Paraffin-embedded 4-μm tissue sections were stained for ki-67. In brief, tumor tissues were cut at 4-μm thickness, heated at 60 °C for 30 min, then deparaffinized by xylene, rehydrated in graded concentrations of alcohol. Antigen retrieval was performed using EDTA-Tris buffer (pH 9.0). The sections were rinsed in PBS and immersed in 3% H2O2 in methanol for 15 min. After blocking the sections with 3% bovine serum albumin for 1 hour, sections were incubated with anti-Ki-67 antibody (Servicebio) at 4 °C overnight. After washing with PBS, sections were incubated with horseradish peroxidase (HRP)-conjugated secondary antibody. Antibody binding was detected by using DAB chromogen solution (DAKO). Hematoxylin was used as the counterstain.
Total RNA from cells was isolated by RNeasy Mini Kit (QIAGEN, Valencia, California, USA). After spectrophotometric quantification, reverse transcription was performed with 1 μg RNA using Reverse Transcription System (Promega). Real-time quantitative PCR was carried out with SYBR Premix Ex TaqTM (Tli RNaseH Plus) (Takara Bio Inc., Shiga, Japan) using StepOne Real-Time PCR System (Applied Biosystems) according to the manufacturer's instructions. Primers used are listed in Table 1. The reactions were performed in triplicate. Gene expression was normalized to GAPDH expression, and calculated based on the method of 2‑ΔΔCt.
RNA sequencing of control and FH535-treated HT29 cells (each with 3 biological replicates) was performed using BGISEQ-500 sequencing system . Gene expression were quantified and normalized using RSEM tool . Differentially expressed genes (DEGs) between control and FH535-treated HT29 were screened using NOISeq method . KEGG pathway enrichment analysis  and Gene Ontology analysis  of DEGs were conducted.
Cell lysates were extracted by RIPA lysis buffer and quantified by Pierce BCA Protein Assay Kit (Thermo Scientific). Samples containing equal amounts of protein were electrophoresed by sodium dodecyl sulphate polyacrylamide gel electrophoresis (SDS-PAGE) on 8-12% gels and transferred to polyvinylidene fluoride membranes. Membranes were then blocked by 5% skim milk (BD BioSciences) and incubated overnight at 4˚C with primary antibodies. After washing with TBST, membranes were incubated with secondary antibody conjugated to HRP (Cell Signaling Technology) and were exposed with ECL Western Blotting Substrate (Bio-rad) Specific immune complexes were detected using G:BOX Chemiluminescence Imaging System (Syngene). Positive bands were semiquantified by densitometrical analyses using the ImageJ software.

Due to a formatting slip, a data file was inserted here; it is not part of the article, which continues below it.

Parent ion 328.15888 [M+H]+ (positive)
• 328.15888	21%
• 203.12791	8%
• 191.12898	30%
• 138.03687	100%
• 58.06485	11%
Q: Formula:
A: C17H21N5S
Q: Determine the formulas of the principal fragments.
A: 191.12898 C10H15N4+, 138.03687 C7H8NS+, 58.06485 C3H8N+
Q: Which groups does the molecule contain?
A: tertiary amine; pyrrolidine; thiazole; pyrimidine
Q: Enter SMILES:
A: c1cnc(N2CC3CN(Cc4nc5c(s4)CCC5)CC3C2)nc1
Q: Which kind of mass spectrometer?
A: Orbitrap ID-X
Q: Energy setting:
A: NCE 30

|Gene||Sense (5' to 3')||Antisense (5' to 3')|
To harvest conditioned media of SW480 cells, cell culture supernatants were collected after centrifuged at 800 g for 5 minutes, then concentrated using Amicon Ultra Centrifugal Filter NMWL 3000 (Millipore). Gelatin zymography was carried out to detect MMP-9 using an MMP Gelatin Zymography assay kit (GenMed, Shanghai, China) following the manufacturer's instructions. MMP-9 activity was identified by clear bands at 92kDa appearing on the blue-stained background.
Data of experiments performed in triplicate were presented as means ± standard deviation (S.D.) and significant differences were determined using Student's t-test. Probability (p) values of < 0.05 were considered statistically significant.
We evaluated the effect of FH535 on proliferation of colon cancer cell lines using CCK-8 method. Compared to control group, the proliferation of HT29 and SW480 treated with FH535 was significantly inhibited in a dose-dependent manner (Figure 1A). IC50 of FH535 was 18.6 μM and 33.2 μM in HT29 and SW480 cells, respectively. In the colony formation assay, cells treated with FH535 formed fewer and smaller colonies as compared to control group (Figure 1B), showing the inhibitory effect of FH535 on clonegenic ability of colon cancer cells. To explore the effect of FH535 on cell cycle regulation, cell cycle analysis was performed, which showed that FH535 significantly decreased the proportion of cells in S phase and increased that in G0/G1 (Figure 1C), The number of cells in G2 was decreased in FH535-treated group but did not reach statistical significance.